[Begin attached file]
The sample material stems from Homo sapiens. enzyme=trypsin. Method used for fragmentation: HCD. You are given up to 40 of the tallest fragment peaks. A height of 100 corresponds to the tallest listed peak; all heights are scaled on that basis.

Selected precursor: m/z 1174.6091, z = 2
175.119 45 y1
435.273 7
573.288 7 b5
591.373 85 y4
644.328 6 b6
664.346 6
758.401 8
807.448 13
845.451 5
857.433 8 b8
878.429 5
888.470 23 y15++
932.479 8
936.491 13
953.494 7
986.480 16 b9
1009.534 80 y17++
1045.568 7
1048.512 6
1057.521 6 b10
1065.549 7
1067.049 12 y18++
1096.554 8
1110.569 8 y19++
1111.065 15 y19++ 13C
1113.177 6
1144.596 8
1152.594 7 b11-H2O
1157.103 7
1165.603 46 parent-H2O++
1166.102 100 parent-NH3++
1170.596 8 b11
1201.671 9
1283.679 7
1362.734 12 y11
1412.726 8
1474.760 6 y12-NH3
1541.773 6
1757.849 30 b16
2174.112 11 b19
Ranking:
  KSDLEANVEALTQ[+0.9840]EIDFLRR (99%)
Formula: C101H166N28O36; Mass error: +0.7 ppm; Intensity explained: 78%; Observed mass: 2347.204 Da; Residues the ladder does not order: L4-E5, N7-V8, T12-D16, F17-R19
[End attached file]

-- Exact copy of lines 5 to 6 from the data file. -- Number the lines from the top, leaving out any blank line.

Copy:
573.288 7 b5
591.373 85 y4